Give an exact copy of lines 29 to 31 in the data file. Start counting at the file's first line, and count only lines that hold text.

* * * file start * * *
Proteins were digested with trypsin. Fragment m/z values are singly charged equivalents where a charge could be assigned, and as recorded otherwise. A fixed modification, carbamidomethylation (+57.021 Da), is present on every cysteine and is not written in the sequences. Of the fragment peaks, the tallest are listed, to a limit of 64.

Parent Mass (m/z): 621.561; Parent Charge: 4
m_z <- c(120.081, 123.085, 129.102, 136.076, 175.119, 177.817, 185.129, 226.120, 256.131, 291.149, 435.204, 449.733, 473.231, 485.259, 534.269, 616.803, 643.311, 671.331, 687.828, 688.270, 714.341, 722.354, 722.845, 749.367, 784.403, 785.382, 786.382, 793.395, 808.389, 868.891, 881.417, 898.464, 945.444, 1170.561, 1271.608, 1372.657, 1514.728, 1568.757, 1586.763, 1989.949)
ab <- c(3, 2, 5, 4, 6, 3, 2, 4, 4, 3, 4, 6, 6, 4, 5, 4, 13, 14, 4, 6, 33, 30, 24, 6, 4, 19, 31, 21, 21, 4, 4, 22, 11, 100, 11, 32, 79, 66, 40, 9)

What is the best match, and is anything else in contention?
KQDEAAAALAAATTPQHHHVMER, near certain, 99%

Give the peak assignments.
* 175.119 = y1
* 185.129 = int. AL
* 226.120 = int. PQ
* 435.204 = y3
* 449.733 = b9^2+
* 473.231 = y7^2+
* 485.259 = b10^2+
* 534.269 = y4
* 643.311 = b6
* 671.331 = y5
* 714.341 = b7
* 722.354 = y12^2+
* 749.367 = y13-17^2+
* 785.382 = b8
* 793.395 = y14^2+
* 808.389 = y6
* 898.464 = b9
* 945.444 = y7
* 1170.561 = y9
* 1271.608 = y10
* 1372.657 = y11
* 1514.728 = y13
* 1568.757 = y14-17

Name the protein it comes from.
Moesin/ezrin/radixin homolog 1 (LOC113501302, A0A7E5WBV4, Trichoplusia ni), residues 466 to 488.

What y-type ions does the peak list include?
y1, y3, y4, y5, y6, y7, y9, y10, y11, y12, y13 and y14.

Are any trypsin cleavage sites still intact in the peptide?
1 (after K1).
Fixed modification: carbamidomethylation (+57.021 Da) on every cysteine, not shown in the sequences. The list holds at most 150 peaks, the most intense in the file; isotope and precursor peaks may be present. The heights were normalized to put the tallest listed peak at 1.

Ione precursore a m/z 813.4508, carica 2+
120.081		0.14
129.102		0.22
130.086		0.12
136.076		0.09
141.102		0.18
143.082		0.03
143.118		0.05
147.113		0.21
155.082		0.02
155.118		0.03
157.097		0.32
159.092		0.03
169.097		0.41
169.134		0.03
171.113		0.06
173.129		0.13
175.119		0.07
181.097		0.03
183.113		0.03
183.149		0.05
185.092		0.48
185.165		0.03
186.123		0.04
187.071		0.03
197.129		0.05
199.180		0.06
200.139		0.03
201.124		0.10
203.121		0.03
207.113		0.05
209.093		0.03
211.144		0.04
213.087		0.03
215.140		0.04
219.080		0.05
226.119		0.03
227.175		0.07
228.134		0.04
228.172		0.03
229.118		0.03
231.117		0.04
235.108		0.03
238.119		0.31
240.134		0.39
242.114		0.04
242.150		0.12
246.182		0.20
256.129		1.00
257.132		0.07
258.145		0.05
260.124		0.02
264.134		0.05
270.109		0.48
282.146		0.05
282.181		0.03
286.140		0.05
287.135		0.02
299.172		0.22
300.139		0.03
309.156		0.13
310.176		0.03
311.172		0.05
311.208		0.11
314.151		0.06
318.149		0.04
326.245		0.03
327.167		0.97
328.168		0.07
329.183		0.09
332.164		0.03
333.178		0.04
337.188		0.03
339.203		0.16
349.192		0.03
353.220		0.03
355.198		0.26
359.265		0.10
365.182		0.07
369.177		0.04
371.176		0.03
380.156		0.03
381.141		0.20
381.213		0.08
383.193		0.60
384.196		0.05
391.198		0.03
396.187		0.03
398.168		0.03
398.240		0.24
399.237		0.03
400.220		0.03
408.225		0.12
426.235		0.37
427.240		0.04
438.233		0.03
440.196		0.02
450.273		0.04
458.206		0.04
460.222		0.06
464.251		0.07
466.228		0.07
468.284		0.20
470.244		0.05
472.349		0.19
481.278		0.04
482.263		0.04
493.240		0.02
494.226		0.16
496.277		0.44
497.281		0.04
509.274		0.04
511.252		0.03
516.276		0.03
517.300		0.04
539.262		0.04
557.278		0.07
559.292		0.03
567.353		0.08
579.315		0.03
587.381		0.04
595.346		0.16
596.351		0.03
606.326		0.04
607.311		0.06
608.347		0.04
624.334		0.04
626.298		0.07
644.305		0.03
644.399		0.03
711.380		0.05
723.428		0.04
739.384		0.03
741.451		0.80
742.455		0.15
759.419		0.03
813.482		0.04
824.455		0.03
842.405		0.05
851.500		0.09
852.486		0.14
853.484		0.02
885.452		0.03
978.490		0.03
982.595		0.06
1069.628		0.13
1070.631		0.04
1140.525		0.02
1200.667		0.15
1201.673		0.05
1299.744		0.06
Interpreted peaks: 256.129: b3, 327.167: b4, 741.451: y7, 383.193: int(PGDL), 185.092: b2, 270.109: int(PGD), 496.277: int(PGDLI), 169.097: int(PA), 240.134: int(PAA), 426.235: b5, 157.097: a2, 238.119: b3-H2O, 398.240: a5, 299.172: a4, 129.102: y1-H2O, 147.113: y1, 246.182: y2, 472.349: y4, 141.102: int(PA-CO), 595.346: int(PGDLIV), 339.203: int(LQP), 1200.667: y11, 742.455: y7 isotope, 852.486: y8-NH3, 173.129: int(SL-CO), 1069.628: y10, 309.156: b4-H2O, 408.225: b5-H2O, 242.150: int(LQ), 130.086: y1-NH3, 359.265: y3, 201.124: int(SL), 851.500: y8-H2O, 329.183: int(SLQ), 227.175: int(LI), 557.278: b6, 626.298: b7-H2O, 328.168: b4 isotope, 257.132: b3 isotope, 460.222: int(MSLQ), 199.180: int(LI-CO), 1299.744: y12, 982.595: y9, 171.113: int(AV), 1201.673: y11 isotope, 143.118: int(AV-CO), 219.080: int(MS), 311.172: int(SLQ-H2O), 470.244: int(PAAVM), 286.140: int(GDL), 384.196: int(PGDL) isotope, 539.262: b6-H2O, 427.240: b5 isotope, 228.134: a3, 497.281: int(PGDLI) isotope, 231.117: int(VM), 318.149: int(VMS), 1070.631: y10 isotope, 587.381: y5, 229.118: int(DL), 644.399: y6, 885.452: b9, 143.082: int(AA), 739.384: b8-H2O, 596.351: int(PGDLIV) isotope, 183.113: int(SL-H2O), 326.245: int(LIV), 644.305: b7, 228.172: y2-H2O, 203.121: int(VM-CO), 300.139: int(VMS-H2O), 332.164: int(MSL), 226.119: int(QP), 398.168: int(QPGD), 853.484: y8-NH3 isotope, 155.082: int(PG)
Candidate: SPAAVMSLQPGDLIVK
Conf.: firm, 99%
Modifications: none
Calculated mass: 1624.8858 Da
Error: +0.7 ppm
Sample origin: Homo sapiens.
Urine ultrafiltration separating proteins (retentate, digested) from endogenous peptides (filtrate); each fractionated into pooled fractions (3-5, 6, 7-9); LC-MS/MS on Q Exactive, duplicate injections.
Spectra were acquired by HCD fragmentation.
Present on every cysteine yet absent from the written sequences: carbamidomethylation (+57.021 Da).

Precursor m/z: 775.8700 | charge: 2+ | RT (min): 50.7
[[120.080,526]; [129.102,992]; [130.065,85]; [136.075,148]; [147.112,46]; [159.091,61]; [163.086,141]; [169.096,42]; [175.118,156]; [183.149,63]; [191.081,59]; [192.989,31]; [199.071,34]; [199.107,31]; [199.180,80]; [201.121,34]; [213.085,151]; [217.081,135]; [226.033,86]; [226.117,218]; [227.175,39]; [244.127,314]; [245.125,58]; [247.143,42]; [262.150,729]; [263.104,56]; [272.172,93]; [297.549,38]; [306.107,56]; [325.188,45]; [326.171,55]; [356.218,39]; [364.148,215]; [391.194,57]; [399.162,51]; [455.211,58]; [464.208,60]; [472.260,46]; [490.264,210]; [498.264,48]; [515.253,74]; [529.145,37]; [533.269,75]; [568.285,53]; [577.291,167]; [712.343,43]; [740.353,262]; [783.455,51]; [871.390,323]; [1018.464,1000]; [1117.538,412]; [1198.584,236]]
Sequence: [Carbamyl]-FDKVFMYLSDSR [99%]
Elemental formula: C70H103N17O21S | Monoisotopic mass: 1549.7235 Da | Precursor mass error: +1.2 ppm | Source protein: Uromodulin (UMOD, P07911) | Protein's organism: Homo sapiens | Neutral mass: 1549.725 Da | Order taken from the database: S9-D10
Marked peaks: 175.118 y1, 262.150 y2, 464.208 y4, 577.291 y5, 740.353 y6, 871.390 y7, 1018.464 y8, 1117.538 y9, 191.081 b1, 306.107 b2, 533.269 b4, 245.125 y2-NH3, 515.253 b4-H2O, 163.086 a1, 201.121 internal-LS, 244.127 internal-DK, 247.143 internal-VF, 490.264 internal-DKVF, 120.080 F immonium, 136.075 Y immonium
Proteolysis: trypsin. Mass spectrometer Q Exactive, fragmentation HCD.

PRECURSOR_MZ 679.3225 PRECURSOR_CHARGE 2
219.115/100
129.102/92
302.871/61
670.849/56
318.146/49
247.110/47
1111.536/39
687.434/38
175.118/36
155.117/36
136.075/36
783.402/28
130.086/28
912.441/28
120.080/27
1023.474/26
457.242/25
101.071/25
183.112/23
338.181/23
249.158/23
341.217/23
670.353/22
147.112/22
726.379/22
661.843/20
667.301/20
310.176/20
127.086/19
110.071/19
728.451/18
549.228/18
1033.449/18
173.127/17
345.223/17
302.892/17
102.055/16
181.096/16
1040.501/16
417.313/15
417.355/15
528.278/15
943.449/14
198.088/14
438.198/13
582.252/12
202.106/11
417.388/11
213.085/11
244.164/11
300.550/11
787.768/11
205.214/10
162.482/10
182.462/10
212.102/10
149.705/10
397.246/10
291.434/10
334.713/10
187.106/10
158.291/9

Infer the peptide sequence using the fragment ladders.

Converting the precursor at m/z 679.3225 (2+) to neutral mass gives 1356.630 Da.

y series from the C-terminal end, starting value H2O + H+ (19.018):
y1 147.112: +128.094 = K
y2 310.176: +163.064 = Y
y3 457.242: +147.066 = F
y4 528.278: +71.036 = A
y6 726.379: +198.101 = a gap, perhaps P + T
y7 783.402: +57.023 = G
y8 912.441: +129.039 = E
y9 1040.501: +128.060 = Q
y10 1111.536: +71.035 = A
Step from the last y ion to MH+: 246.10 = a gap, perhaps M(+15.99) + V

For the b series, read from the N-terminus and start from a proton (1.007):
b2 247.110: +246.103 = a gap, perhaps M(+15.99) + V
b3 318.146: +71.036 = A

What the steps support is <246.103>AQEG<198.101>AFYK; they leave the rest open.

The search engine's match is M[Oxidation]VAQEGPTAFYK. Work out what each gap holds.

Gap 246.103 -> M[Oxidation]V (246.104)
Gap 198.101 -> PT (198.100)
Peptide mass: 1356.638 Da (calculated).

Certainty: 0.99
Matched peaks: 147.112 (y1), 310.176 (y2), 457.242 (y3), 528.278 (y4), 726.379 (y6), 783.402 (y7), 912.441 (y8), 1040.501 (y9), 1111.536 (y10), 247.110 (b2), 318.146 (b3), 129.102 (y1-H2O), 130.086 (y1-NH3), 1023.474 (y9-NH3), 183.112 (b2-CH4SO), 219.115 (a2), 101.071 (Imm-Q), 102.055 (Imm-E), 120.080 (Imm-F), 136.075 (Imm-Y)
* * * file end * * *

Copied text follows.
* 1514.728 = y13
* 1568.757 = y14-17

Name the protein it comes from.